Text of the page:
Copyright 2002 Cahners Business Information, Inc. --This text refers to the Hardcover edition.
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I remember one such party where I met an acquaintance who just got her degree in philosophy. I asked her if she was planning on her more or less mandatory world trip as well. But she just gave me a weary smile, tapped the side of her head and said: `Travelling is something you do in here'.
In a nutshell that's the question and the essence of the answer in Alain de Botton's thoughtful book on travel. Why do we bother? What do we expect, and why are we so often disappointed? And then again, why do our memories of the trip rarely reflect the disappointments? And what is the clue to not being disappointed? How do you go about really experiencing the place where you are and making it part of yourself? On all such questions De Botton has interesting and often entertaining observations to make. He shows us that the exotic is not defined by long-haul flights and palm trees, but can be found literally on your doorstep if you just know how to look. He explains why a travelling Englishman can be depressed on far away and exotic Barbados and euphoric in nearby, but in many ways equally exotic Amsterdam, or even around the corner in Hammersmith where he lives. As a Dutchman I was fascinated by his detailed analysis of a sign in the arrivals hall of Amsterdam Airport, explaining its exotic nature from a British viewpoint, and the reasons you would never ever find a sign like that in the UK, just across the Channel. De Botton is a master at finding such surprising angles to elucidate his subjects. Moreover he has considerable erudition to add, resulting in an engrossing mixture of philosophical insight, personal experience, and references to artists, writers, explorers and scientists of the past. Mostly these historical figures, Flaubert in Egypt, say, or Humboldt in South America or Van Gogh in the Provence, are exemplary `artists of travel', people who knew how to make the most of their expeditions. By taking their mindset, involving energy, patience and an eye for detail, as a template, De Botton generates some useful suggestions for the modern day traveller who no longer wants to bore himself by `scoring' obligatory highlights in the guidebook star-rating order, or who refuses to be a slave to his camera any longer. He may even give you some clues as to how to deal with that greatest travelling problem of them all, the fact that wherever you go, you always have to take yourself along.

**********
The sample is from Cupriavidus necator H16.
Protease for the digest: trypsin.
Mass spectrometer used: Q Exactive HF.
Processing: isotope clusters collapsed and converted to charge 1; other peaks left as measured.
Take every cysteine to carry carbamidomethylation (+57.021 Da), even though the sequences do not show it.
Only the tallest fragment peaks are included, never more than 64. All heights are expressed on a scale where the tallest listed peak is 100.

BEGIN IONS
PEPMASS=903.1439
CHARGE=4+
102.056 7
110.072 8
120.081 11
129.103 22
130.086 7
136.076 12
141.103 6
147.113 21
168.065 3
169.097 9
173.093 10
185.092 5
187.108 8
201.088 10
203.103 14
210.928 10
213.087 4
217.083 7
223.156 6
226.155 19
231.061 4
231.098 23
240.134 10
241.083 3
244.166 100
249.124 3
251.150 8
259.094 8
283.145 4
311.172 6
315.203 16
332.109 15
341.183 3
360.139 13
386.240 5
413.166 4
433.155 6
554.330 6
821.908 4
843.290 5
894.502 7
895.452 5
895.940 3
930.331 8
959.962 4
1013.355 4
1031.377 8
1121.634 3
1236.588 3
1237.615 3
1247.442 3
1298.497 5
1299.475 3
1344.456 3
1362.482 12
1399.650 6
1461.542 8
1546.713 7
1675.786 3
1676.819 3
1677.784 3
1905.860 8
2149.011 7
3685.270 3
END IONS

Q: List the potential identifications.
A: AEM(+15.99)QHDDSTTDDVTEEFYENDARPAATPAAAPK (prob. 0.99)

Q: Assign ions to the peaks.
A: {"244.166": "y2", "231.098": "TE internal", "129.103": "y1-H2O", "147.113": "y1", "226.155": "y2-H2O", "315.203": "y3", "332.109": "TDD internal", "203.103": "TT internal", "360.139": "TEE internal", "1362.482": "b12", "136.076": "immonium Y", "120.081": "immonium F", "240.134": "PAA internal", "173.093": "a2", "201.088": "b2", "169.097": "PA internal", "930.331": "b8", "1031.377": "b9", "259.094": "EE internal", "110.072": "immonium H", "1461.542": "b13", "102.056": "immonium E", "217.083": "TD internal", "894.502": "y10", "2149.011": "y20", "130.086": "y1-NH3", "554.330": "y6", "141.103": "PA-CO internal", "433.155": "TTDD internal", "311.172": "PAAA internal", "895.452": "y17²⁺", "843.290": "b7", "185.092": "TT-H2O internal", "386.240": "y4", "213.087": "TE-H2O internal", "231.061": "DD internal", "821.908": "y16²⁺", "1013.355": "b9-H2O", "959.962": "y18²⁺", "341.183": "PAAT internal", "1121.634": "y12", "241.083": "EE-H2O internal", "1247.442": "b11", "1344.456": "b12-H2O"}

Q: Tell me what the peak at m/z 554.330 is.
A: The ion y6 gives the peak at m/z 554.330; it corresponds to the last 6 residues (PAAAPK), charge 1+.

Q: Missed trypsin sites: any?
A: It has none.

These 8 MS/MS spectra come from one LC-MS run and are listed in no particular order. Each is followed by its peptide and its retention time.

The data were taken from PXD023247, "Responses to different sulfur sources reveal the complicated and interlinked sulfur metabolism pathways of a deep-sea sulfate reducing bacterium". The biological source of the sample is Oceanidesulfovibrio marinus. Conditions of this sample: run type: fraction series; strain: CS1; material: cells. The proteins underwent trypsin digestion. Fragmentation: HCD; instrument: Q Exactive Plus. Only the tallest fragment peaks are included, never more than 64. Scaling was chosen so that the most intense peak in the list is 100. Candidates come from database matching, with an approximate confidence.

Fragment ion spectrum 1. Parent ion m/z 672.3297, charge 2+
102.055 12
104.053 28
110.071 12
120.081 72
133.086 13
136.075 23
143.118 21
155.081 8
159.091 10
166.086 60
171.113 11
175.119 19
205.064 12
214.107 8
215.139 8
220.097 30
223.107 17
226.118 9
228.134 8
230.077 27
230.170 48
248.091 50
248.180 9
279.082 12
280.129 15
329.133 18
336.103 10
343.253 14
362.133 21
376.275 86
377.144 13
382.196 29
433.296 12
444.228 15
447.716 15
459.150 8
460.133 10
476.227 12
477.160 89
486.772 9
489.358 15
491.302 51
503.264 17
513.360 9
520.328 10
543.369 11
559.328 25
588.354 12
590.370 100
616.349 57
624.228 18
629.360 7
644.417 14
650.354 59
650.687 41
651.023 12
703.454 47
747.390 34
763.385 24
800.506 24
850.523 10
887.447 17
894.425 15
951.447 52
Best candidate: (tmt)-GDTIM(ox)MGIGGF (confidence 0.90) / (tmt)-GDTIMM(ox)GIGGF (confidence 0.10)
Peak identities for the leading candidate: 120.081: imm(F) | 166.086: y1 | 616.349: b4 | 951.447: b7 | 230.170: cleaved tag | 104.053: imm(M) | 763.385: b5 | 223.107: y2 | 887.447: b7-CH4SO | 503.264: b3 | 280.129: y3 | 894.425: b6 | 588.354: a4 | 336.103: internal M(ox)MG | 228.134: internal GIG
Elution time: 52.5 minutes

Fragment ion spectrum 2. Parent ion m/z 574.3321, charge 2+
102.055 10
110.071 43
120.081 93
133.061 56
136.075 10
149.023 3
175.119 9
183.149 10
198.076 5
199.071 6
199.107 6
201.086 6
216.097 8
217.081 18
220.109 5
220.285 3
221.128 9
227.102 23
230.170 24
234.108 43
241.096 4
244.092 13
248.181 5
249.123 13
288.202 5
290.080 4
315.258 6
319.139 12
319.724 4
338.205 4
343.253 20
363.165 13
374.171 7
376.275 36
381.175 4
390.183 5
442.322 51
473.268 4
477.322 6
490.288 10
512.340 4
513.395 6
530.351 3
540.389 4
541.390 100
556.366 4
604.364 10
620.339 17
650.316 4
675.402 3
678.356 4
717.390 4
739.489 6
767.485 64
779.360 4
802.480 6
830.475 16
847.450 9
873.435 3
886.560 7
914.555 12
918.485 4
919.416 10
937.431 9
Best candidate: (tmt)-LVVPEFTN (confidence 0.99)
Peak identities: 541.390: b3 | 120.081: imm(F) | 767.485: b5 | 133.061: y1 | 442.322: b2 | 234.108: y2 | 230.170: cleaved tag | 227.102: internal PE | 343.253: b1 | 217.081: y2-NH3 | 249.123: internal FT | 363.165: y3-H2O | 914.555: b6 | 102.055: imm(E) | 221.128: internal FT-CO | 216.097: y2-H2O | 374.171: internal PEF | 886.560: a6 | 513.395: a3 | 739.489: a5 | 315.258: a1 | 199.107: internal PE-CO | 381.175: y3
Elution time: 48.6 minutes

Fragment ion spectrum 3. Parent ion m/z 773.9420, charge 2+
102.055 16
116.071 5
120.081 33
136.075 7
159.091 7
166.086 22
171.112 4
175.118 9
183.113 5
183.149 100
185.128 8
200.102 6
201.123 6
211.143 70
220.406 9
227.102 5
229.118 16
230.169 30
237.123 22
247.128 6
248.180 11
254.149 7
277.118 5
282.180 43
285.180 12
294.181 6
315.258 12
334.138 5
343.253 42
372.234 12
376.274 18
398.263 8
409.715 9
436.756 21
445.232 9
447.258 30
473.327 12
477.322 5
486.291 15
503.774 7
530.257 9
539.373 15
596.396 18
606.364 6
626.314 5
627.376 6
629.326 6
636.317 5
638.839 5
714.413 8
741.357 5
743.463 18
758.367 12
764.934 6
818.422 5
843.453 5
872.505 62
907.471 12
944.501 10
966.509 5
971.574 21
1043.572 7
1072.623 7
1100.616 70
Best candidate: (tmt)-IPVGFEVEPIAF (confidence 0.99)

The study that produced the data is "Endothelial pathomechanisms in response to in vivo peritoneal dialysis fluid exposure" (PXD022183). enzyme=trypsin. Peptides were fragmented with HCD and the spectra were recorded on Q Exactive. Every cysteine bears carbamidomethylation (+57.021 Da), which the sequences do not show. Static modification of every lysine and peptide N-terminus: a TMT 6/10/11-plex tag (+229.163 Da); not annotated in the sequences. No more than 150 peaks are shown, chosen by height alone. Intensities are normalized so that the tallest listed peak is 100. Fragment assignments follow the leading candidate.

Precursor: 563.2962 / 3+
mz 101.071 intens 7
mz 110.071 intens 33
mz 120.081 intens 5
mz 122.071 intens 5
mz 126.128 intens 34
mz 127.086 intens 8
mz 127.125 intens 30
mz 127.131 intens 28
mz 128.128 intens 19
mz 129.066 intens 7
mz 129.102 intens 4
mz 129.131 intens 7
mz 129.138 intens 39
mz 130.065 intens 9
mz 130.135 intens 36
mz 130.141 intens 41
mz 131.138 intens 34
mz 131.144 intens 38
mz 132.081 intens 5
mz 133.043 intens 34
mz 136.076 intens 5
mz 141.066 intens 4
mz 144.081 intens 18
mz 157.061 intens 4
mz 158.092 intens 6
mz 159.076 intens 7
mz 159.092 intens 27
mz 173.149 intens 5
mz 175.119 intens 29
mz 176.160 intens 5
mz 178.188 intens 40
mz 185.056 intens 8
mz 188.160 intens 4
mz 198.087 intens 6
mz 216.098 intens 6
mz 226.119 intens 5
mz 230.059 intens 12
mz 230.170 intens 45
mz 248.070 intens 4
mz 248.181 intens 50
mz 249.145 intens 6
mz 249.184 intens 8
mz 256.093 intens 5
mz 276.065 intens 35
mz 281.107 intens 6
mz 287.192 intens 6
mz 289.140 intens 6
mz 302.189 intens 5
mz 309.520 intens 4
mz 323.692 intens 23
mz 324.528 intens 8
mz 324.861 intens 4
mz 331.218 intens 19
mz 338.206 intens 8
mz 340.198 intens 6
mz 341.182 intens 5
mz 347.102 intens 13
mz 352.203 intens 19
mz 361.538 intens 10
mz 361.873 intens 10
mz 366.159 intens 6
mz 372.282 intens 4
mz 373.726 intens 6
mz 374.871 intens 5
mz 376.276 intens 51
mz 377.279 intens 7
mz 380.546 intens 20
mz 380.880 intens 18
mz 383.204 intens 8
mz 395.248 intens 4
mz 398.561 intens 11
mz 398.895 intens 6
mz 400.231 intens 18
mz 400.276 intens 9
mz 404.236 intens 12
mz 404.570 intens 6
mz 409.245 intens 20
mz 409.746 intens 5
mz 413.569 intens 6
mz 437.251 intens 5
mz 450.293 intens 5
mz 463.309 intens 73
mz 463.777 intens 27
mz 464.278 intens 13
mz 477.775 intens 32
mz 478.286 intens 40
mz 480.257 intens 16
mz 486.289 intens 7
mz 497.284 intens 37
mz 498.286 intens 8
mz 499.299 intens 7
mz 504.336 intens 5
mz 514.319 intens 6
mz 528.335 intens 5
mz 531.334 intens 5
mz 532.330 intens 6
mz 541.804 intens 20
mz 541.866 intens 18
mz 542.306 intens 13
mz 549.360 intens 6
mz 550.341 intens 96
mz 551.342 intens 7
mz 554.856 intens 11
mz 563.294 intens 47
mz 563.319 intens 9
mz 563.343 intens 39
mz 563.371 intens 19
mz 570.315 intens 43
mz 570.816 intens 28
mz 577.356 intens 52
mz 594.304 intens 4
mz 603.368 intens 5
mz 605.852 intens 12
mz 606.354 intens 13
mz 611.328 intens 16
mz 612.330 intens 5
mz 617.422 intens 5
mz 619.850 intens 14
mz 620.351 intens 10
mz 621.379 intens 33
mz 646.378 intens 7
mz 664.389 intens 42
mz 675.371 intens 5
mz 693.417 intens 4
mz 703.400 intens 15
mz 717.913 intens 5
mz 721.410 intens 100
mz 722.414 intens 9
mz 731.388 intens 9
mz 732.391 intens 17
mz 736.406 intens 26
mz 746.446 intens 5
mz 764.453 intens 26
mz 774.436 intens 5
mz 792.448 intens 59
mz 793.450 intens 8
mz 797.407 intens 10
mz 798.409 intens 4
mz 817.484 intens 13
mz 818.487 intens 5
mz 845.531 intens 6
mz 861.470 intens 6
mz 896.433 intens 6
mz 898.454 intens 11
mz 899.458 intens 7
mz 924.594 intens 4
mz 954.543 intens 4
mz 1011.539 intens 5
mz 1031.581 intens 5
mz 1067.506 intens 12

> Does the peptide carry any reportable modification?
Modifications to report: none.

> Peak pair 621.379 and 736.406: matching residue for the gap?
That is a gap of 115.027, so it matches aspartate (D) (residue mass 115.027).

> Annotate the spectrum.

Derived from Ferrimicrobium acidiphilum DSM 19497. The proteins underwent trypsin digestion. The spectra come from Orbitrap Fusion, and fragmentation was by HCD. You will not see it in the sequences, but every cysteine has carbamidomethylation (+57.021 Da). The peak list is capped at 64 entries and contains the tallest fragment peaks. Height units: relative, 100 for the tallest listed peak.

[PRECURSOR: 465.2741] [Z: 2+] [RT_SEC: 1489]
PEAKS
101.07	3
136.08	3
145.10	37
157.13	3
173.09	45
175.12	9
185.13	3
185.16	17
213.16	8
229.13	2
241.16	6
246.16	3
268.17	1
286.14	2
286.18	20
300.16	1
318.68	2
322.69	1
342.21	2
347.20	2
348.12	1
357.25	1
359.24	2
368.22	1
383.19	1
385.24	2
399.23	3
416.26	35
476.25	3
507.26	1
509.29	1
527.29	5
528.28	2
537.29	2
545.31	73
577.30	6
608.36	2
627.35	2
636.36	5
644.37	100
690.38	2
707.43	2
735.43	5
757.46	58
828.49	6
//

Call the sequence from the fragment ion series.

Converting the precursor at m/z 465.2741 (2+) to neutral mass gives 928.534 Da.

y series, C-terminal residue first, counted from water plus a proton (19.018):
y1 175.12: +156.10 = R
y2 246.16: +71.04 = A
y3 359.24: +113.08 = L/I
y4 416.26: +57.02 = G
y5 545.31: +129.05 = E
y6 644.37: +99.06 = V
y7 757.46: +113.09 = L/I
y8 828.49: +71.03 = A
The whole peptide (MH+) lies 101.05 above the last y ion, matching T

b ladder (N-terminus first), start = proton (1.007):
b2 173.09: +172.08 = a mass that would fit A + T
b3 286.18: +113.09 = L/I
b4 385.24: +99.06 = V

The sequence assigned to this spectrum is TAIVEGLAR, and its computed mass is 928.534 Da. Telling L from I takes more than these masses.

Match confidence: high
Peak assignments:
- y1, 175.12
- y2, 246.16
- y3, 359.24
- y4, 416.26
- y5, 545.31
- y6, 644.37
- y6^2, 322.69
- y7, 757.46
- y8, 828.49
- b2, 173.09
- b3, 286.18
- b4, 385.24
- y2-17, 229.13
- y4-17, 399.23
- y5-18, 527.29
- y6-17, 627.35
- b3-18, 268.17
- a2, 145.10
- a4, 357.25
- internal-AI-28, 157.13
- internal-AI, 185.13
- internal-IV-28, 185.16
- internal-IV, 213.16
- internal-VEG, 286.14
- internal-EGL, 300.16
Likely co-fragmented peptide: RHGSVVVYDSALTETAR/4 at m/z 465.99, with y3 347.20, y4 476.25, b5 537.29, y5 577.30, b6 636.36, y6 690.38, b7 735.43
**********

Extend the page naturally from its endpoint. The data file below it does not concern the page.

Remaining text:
In all, an elegant, intelligent, thought-provoking, amusing and useful little book, that nobody who takes travelling seriously should miss. Don't take it with you though - it won't last you much longer than an afternoon on the beach...